In December, US retail giant Target confirmed up to 40 million credit card accounts were at risk after customer data was stolen by hackers. Now, according to Brian Krebs — the journalist that first reported the Target security breach — a second retailer has suffered a similar attack. Krebs on Security reports that hackers have stolen customer credit card data from the Dallas-based fashion chain Neiman Marcus.

Krebs says his sources in the finance industry started to suspect a large retailer had been hacked after a December surge in fraudulent debit and credit card charges. The payments, Krebs says, were traced to cards that had been recently been used at Neiman Marcus' brick-and-mortar stores. Those suspicions were confirmed by Neiman Marcus spokesperson Ginger Reeder, who said that the chain was informed of "potentially unauthorized payment card activity that occurred following customer purchases at Neiman Marcus Group stores" by its credit card processor in mid-December. The company says it informed federal law enforcement agencies, in addition to "a leading investigations, intelligence and risk management firm, and a leading forensics firm." On January 1st, that forensics firm found evidence that the fashion chain was indeed "the victim of a criminal cyber-security intrusion," and said that some customers' cards were "possibly compromised" as a result.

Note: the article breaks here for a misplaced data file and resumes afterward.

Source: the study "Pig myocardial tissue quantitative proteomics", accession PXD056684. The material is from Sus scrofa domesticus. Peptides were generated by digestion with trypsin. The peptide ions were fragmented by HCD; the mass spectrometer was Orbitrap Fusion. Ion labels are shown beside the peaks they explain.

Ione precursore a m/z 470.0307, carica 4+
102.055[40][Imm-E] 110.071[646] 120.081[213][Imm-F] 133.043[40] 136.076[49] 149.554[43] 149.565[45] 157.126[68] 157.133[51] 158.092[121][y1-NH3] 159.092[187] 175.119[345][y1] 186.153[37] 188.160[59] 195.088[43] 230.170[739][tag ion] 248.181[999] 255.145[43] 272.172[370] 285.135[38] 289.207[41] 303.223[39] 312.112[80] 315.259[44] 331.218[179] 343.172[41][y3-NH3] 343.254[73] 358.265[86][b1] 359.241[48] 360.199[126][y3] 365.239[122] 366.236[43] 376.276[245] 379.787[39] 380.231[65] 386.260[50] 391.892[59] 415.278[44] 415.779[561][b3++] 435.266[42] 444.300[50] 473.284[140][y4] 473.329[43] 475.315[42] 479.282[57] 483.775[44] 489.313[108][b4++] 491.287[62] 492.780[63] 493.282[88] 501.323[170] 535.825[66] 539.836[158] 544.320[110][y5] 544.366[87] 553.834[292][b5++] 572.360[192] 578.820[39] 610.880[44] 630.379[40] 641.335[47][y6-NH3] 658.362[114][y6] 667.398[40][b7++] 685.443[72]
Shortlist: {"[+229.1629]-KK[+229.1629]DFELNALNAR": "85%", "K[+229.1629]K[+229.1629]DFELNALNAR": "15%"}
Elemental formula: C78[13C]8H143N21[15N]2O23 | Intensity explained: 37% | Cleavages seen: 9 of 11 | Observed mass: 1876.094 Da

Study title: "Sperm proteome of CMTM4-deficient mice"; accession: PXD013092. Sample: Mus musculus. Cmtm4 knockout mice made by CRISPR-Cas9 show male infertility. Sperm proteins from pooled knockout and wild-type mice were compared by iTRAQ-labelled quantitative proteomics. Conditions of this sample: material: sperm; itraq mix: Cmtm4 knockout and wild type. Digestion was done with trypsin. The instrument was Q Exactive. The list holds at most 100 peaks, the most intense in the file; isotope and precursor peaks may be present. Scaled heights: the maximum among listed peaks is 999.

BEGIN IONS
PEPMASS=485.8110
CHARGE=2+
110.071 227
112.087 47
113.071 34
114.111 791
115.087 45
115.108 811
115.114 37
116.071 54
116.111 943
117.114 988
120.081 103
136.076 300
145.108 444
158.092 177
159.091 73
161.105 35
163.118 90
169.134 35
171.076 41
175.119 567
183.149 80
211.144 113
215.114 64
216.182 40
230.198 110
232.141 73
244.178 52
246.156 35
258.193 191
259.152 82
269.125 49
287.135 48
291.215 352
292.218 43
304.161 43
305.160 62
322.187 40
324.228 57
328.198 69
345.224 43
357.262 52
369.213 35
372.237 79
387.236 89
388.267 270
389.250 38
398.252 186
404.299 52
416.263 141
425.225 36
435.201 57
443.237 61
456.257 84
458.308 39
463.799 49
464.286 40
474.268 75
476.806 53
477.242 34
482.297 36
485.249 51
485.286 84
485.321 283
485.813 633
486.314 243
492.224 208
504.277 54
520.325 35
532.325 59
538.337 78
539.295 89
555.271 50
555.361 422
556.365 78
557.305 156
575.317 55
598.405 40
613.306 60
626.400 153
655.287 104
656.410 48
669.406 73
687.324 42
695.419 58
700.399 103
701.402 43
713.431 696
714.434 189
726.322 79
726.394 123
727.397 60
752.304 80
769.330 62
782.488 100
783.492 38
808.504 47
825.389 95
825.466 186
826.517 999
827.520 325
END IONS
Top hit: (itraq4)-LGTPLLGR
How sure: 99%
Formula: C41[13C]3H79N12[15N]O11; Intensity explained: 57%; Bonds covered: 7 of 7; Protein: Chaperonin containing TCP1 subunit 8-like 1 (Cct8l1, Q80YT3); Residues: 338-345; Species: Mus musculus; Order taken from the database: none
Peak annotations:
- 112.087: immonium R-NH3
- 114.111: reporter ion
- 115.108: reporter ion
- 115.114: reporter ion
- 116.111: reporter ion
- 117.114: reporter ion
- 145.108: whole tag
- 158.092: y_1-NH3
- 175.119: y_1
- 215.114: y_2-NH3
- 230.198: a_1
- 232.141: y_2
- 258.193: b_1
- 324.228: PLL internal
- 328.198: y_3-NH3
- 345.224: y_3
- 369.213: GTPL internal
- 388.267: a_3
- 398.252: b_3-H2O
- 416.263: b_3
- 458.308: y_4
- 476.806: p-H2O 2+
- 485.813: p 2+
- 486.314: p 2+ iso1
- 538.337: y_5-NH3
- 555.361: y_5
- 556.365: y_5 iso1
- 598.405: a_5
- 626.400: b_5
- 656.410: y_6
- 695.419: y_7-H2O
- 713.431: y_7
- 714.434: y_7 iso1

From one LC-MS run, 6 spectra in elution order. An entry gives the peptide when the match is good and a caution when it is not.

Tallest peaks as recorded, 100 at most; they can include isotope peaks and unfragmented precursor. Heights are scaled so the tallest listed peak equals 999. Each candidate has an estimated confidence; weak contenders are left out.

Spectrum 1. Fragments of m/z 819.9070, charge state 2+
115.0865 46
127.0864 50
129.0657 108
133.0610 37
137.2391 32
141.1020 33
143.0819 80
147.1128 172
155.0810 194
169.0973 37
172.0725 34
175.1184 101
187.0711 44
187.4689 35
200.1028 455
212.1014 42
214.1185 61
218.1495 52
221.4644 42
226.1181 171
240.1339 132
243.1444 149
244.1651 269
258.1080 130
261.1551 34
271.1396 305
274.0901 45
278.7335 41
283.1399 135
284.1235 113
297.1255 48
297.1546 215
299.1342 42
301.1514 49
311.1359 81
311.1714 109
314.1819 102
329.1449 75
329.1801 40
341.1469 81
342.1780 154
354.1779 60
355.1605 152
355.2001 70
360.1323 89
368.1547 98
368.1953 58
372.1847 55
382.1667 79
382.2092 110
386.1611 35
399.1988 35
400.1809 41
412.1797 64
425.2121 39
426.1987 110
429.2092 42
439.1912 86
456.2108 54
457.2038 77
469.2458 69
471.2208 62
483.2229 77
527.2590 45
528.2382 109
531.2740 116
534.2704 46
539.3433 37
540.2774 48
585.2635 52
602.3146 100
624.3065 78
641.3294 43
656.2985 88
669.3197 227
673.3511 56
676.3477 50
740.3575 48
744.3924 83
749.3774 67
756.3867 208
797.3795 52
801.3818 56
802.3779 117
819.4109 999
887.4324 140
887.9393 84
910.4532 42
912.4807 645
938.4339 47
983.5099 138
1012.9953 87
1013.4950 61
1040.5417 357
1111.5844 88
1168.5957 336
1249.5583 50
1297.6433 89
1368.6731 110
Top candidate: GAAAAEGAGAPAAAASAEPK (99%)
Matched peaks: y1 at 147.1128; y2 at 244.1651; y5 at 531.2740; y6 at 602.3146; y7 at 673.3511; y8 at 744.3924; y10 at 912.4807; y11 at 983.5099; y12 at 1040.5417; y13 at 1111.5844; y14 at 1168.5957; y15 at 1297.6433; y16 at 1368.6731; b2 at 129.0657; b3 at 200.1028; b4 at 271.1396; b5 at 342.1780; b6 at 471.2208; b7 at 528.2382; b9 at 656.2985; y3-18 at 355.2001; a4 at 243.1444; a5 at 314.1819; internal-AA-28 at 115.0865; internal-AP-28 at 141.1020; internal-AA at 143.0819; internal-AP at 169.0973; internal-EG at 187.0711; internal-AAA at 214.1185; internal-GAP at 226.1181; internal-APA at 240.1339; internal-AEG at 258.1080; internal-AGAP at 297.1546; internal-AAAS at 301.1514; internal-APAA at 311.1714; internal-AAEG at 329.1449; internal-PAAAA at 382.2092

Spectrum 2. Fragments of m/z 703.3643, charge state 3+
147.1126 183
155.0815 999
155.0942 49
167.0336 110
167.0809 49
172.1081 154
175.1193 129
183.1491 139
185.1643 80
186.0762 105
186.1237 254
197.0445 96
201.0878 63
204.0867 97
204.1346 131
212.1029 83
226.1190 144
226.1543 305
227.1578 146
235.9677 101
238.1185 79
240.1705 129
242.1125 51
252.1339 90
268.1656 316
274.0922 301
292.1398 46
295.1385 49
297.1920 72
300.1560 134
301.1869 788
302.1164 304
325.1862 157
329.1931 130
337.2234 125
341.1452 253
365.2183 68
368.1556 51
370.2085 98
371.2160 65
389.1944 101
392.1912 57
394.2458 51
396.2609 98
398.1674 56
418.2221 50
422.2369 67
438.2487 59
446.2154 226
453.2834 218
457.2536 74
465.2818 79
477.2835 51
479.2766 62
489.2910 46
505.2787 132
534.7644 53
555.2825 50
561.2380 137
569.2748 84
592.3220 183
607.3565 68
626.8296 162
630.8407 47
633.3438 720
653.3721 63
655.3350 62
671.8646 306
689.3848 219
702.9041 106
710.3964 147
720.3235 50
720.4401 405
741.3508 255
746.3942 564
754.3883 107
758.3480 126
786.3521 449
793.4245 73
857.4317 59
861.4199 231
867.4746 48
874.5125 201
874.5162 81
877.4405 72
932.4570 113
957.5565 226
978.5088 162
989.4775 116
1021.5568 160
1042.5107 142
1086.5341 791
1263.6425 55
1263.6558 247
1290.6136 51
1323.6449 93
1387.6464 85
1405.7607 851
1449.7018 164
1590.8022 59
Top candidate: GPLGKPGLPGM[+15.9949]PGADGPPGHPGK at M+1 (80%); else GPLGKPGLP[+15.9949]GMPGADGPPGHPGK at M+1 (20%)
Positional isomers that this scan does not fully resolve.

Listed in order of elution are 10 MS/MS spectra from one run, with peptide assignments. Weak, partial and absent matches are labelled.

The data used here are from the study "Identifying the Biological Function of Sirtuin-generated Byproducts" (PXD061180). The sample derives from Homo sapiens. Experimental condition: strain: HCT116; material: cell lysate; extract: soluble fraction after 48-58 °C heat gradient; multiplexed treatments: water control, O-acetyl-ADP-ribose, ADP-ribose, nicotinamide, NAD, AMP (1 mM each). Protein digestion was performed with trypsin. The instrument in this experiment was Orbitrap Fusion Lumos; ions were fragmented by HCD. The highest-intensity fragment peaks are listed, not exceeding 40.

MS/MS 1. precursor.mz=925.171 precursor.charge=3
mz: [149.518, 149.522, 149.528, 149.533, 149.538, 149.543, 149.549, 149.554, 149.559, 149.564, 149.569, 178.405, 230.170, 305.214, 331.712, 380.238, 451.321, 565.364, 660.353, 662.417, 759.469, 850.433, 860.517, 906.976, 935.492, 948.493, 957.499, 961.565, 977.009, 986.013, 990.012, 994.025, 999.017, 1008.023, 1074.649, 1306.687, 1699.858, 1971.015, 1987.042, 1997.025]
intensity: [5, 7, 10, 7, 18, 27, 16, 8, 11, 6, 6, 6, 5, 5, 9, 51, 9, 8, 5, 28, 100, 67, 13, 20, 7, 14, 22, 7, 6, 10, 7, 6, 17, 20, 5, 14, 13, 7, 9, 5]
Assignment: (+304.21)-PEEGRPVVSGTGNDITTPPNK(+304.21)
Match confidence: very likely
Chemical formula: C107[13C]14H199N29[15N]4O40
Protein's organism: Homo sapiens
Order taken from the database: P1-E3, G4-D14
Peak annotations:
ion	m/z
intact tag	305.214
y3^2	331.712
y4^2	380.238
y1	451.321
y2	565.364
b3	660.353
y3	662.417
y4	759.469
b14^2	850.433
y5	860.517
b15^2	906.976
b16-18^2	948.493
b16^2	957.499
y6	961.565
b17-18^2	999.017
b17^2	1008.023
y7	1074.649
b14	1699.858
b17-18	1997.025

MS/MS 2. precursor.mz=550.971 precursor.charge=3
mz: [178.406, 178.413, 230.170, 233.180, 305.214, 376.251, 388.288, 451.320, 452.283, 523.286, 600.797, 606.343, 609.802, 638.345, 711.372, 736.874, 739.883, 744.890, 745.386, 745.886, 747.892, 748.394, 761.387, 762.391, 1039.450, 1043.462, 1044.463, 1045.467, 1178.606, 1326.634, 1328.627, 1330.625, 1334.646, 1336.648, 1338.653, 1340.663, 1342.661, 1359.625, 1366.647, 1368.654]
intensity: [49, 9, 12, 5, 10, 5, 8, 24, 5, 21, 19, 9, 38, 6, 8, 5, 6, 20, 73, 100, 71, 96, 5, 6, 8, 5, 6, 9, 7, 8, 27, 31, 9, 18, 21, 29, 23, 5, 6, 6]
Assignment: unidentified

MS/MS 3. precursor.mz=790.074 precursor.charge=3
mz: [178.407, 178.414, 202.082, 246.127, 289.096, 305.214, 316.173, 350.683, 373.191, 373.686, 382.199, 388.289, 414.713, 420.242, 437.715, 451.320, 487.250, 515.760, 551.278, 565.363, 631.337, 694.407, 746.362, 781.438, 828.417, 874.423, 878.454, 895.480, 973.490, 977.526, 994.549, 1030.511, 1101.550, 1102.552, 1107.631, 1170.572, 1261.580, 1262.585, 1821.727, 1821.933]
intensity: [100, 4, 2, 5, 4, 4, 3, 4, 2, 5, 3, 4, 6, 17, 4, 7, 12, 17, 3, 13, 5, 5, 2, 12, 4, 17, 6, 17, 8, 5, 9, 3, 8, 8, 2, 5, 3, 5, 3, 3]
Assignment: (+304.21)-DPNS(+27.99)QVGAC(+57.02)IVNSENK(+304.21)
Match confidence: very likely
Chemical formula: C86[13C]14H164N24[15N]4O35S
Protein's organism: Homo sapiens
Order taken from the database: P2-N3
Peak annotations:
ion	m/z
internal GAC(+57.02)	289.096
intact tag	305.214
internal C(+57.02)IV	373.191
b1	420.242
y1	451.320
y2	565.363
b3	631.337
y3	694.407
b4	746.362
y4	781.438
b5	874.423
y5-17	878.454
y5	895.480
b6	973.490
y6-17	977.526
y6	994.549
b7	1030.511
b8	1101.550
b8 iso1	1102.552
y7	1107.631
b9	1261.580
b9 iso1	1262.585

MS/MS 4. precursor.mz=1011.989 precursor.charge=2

The hack affects cards that were used in Neiman Marcus brick-and-mortar stores

The scale and scope of the hack are yet to be revealed, but the amount of time the hackers had to access the data undetected may affect the number of customers affected. Target's hackers were reportedly able to obtain so much data — details for up to 40 million cards, and up to 70 million names, email addresses, and phone numbers — because the security hole stayed open from Thanksgiving until mid-December. Reeder says Neiman Marcus has "taken significant steps to further enhance information security" since uncovering the breach, but also suggests that the company has only recently "begun to contain the intrusion," some weeks after the first fraudulent payments appeared.